Drawdown Risk – Learn How to Avoid Blowing Up Your Account
Sep 23, 2018
Written by: Al Hill
Drawdown risk is something that a trader cannot truly avoid, regardless of whether you are trading stocks or futures. There are many other types of risks such as market risk, geo-political risks, liquidity risk, counterparty risk and so on.
Drawdown risk belongs to the same category. Along with the risks previously mentioned, drawdown risk can directly impact your performance as a trader. In stocks, drawdown will impact your portfolio as well.
Drawdown has become one of the key risks that have become relevant to both traders as well as investors. Due to the fact that it affects your performance and portfolio, drawdown is one of the key metrics.
Whether you are an active trader or an investor you should be aware of the risks of drawdown. Understanding drawdown will help you in two ways.
First, it will make you a more disciplined trader. It can help you to manage your risk in a better way. Risk management is one of the key things for a trader, whether you are a day trader or a swing trader.
Second, understanding drawdown risk will help you in evaluating a potential fund (mutual fund, ETF, etc.). It will tell you how risky the investment can be. As a result, you can then evaluate whether the fund can compliment your risk tolerance.
Traders usually frown upon drawdown, but it is not that bad as it seems.
But before you get all negative, remember that drawdown is actually a helpful indicator. It is a metric that can help you to eventually be successful in managing your trades. It can also be a metric that will help you to avoid choosing the wrong fund to invest in.
So let’s learn a bit more in detail about what a drawdown is and why it concerns you.
Table of Contents
Drawdown – The definition
Let’s start by defining what a drawdown is.
In the very simple terms, drawdown or drawdown risk measures how long it takes for a portfolio or fund to recoup its losses. Anyone who has been trading would know that losses are an integral part of the cycle.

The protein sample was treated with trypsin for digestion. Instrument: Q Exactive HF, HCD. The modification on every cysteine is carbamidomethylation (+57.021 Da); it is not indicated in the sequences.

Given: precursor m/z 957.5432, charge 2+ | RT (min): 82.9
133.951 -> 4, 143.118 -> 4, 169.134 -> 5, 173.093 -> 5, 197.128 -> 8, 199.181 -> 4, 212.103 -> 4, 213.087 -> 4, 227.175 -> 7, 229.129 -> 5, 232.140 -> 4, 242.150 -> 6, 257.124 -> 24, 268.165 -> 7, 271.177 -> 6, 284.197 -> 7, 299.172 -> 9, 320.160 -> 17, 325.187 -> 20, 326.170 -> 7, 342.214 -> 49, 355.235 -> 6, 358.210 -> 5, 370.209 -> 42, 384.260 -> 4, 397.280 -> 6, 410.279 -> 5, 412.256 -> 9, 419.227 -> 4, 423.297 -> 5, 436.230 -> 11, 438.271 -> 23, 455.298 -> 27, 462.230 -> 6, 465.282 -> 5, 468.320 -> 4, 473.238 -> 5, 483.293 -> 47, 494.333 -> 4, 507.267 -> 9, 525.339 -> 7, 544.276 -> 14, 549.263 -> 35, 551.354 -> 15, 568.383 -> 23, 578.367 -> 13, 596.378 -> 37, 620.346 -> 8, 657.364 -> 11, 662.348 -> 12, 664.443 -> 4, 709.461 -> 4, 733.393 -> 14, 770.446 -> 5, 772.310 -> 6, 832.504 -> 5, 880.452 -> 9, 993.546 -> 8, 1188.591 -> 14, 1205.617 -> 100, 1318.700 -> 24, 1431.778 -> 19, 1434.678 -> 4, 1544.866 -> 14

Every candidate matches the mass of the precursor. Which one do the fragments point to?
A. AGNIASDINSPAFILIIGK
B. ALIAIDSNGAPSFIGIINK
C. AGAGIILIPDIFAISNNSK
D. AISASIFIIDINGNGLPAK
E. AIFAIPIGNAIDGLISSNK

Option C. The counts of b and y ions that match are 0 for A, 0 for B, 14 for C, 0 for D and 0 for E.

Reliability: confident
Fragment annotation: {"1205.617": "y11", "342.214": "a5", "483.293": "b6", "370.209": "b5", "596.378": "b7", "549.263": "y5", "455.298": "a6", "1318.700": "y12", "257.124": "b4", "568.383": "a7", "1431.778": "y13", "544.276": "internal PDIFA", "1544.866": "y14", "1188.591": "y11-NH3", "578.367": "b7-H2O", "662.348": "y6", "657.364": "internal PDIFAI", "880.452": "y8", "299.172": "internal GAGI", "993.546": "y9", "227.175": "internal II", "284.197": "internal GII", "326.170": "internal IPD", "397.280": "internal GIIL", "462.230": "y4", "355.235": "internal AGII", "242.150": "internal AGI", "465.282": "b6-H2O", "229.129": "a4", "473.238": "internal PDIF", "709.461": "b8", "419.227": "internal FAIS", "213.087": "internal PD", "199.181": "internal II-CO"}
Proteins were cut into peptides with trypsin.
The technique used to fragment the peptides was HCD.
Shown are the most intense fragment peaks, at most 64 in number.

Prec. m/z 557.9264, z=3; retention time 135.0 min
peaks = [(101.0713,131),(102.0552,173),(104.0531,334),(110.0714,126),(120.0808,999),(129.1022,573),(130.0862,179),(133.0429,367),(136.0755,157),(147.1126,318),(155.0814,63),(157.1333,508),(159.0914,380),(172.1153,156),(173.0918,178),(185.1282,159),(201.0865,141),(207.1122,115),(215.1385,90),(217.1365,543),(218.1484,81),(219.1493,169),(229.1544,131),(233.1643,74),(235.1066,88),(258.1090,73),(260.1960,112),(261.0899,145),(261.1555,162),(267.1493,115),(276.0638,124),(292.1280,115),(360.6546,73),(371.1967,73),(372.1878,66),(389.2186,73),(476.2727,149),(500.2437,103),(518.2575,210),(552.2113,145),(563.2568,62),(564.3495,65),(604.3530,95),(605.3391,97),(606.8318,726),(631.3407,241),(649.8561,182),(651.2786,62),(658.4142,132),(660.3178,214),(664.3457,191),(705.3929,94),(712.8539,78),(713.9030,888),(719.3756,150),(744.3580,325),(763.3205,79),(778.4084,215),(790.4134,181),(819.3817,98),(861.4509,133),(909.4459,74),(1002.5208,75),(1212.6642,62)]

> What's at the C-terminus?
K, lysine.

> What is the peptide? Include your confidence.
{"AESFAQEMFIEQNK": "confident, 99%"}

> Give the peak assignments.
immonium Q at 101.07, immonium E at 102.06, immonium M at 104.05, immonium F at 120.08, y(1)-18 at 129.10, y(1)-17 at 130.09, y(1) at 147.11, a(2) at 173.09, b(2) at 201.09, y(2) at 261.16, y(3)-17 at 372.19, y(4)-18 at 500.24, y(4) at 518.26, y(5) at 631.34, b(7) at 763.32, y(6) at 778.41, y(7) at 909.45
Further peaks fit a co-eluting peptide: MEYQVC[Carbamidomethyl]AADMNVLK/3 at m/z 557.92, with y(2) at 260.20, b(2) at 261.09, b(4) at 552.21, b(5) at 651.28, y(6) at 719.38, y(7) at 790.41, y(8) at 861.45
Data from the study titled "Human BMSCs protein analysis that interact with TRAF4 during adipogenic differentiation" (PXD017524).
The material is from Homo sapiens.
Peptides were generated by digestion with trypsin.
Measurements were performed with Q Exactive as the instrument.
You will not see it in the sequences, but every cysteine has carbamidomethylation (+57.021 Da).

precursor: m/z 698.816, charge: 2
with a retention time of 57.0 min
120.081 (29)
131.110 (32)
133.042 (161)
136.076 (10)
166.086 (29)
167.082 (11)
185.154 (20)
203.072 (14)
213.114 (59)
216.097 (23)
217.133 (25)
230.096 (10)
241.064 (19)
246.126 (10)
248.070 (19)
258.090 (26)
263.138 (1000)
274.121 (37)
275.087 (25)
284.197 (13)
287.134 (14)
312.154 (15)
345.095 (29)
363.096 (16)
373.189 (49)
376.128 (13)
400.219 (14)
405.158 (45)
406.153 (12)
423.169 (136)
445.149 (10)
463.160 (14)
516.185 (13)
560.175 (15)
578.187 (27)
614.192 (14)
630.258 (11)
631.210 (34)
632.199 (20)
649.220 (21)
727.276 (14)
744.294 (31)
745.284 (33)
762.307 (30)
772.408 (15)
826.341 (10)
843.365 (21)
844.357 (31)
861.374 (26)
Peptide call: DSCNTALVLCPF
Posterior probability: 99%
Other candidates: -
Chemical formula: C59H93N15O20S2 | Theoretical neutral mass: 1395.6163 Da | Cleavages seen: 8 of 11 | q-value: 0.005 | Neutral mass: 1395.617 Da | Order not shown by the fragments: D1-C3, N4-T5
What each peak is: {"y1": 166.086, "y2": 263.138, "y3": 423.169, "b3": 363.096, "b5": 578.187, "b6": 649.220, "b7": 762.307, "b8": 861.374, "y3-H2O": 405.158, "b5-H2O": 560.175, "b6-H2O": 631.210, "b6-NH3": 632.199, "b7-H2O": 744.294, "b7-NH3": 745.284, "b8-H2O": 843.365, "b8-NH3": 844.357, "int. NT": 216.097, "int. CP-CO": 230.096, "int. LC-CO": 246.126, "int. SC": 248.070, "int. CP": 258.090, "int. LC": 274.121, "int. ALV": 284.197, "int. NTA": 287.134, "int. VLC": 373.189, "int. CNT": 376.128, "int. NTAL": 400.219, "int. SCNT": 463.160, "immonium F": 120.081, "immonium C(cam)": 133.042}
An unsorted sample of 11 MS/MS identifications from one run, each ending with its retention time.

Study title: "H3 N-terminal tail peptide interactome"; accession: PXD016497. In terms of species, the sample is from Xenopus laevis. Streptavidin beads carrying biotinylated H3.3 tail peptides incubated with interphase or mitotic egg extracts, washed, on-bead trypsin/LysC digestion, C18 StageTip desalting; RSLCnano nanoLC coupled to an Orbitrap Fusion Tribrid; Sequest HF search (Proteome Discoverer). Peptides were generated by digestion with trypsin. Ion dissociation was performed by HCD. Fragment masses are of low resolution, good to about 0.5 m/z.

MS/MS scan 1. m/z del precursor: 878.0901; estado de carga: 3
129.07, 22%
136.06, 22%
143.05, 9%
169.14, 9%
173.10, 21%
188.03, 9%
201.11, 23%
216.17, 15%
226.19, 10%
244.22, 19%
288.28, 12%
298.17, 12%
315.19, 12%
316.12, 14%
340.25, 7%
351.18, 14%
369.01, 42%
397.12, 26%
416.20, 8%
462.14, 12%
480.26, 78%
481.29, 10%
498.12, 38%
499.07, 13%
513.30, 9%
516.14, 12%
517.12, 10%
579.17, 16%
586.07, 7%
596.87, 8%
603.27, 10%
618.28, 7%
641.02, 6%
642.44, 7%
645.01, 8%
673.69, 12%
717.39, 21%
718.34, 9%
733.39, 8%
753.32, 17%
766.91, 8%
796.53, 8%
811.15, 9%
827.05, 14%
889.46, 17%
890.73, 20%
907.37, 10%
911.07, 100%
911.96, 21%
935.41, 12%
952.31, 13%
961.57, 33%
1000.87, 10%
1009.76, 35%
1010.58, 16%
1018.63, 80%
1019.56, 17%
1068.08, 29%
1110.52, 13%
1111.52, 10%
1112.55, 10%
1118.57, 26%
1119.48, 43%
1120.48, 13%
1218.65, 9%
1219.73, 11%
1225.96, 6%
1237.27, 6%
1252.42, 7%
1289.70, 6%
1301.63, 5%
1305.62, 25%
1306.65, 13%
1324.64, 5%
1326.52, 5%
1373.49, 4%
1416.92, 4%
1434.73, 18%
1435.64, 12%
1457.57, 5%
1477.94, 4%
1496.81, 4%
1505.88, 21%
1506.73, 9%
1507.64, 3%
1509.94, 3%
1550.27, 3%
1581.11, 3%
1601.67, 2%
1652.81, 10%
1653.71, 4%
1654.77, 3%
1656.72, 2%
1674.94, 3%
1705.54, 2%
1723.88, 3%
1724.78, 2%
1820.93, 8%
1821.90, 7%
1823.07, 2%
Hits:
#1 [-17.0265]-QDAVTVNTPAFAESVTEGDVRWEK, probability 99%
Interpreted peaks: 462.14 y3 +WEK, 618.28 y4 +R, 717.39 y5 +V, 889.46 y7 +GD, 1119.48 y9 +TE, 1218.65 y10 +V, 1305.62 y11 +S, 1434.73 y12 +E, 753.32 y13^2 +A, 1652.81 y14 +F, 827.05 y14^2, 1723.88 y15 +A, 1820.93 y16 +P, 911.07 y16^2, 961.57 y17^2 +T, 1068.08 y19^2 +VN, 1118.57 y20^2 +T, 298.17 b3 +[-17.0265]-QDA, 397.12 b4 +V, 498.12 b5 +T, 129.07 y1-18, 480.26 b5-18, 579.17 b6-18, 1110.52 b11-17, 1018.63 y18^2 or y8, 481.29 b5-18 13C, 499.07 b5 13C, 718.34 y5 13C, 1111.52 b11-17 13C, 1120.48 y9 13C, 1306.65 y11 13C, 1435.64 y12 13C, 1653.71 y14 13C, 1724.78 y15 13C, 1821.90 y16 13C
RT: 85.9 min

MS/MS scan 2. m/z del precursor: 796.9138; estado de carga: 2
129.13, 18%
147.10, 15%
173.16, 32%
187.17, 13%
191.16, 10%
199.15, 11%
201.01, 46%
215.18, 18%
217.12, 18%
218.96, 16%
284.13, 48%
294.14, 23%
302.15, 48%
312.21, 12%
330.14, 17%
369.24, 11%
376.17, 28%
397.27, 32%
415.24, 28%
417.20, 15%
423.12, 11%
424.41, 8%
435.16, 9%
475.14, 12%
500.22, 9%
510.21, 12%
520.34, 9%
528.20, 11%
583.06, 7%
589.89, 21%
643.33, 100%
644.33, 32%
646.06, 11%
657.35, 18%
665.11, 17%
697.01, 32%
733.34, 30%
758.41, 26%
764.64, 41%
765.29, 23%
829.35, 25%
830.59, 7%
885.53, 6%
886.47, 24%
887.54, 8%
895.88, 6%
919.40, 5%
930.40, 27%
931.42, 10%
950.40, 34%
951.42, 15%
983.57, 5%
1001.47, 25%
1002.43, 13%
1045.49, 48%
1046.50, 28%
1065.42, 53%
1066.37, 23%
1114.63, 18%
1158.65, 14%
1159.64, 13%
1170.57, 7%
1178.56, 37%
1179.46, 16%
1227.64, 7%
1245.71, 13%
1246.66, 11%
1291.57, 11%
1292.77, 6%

If you think you would get rich by investing in stocks then you are thoroughly wrong. Losses are winnings are part of the trading game.
A drawdown measures the peak to trough decline during a specific period of time. This can be in a stock, a fund or your trading, or a retirement account.
Drawdown is represented as a percentage from the peak to trough decline. In a way, drawdown means the amount of decline in a security or a trading account. Some would call it a correction. So when you hear about the S&P500 index falling 10%, this is in a way a measure of its drawdown: the difference from the peak to trough.
The chart below shows an example to help you understand drawdown better.
We are looking at the S&P500 total return index drawdown.
S&P500 – Total return index level drawdown (Source: washoecounty.us)
The above chart shows the total drawdown from the peak to trough with more 5% declines. An important point in the above chart is the first drawdown. The S&P500 index rose to 2,500 in late 2007. After this, the index fell sharply to just above $1000.
The total drawdown from $2500 to just above $1000 is a 55.25% drawdown.
It takes the S&P500 1,129 days to break the previous high, or in other words to recover from the drawdown.
Drawdown is one of the most important inputs for assessing the risk associated with an investment. Many traders overlook the drawdown factor and only focus on the gains.
Drawdown – Understanding how it works
Drawdown measures the peak to trough decline over a specific period of time. The chart below shows another example but in a more simple way.
Simple explanation of drawdown